Russian Rouble Reaches All-Time High in 2 Years Compared to Euro

Russian Rouble Reaches All-Time High Compared to Euro

Photo: Reuters

Monday saw a positive movement of the Russian rouble value, strengthening over 77 compared to the euro to an almost all-time high in two years due to this week’s tax payments that firms are expected to settle and as the market awaits the central bank rate decision on Friday. 

According to 1453 GMT, the rouble soared 3.6% to trade at 77.25 compared to the euro – standing at 76.96 – its firmest mark since June 2020. 

Against the dollar at 73.17, the rouble was 3% higher, reaching levels experienced prior to Russia’s February 24 invasion of Ukraine. 

However, trading activity still performs lower than the levels experienced prior to February 24. The rouble’s movements are influenced by capital controls implemented by the central banks due to its loss of rouble backing via FX interference following Western sanctions freezing almost half of the country’s reserves. 

Analysts say the currency was backed by a record 3 trillion roubles ($40.25 billion) that firms owe in taxes this month. To settle their accounts, a few export-focused companies must sell foreign currency. 

The tax payments may possibly thrust the rouble to even higher levels, according to a note from Veles Capital; however, an anticipated central bank rate reduction on Friday may take away hopes.

Market participants are awaiting the rate decision from the central bank since the two-emergency rate activity in the previous month – an increase to 20% in late February and a decrease to 17% on April 8.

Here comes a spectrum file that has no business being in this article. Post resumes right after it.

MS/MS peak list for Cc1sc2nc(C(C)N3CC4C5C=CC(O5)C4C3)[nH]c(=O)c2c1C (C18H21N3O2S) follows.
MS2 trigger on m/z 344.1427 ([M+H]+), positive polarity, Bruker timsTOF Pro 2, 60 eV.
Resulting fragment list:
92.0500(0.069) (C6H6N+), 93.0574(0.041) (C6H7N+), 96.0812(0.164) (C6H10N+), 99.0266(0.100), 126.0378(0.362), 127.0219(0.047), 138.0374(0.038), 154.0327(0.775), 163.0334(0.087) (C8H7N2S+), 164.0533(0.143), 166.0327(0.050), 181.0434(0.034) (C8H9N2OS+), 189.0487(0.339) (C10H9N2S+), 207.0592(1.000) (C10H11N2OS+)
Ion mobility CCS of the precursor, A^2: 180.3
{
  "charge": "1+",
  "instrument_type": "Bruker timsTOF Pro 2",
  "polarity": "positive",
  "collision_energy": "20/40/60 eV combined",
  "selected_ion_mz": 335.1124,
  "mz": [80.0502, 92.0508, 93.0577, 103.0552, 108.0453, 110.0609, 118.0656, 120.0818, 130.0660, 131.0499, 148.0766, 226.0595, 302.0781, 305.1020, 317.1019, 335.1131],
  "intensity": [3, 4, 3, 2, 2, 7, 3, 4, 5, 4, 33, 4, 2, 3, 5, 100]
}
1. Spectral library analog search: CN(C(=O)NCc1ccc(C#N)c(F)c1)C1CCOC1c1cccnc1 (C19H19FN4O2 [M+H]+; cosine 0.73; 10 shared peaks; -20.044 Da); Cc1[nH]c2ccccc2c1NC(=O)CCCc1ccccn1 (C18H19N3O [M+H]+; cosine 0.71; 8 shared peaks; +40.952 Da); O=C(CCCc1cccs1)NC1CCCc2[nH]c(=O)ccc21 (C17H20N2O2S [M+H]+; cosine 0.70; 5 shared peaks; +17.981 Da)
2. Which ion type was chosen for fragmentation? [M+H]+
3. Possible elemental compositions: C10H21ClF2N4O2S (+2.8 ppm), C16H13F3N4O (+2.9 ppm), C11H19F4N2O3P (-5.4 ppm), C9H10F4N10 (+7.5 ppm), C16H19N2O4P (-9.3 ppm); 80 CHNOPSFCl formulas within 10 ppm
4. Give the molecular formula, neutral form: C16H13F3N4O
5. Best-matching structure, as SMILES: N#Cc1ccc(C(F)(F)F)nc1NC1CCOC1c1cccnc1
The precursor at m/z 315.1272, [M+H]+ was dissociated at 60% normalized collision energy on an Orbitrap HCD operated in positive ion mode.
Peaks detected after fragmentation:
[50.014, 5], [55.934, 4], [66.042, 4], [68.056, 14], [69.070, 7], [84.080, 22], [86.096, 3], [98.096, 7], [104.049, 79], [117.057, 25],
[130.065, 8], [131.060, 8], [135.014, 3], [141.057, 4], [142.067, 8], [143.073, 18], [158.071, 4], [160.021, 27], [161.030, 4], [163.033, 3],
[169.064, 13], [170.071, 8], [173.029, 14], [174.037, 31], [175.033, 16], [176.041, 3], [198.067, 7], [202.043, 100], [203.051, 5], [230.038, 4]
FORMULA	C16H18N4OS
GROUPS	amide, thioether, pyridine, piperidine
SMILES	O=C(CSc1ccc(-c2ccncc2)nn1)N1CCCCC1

A poll by Reuters signaled that the bank would reduce 200 basis points to 15%. 

Another hint that the state plans to revive economic growth emerged as President Vladimir Putin suggested on Monday to cut the subsidized mortgage rate from 12% to 9%. 

Putin complimented the “timely” decision of the central bank and the government to stabilize the economic turmoil at a meeting on the economy broadcast live. 

Russia remains to be struggling with the capital battle. In March, the foreign investors’ share among holders of Russia’s OFZ treasury bonds plummeted to 17.7%, its lowest yet since late 2012, according to Monday’s central bank data.


Opinions expressed by The Chicago Journal contributors are their own.

Tina Evans

My name is Tina Evans and I am a Web Content Specialist, Blogger and travel enthusiast. I love writing about socio-cultural trends and news that dominate the blogosphere.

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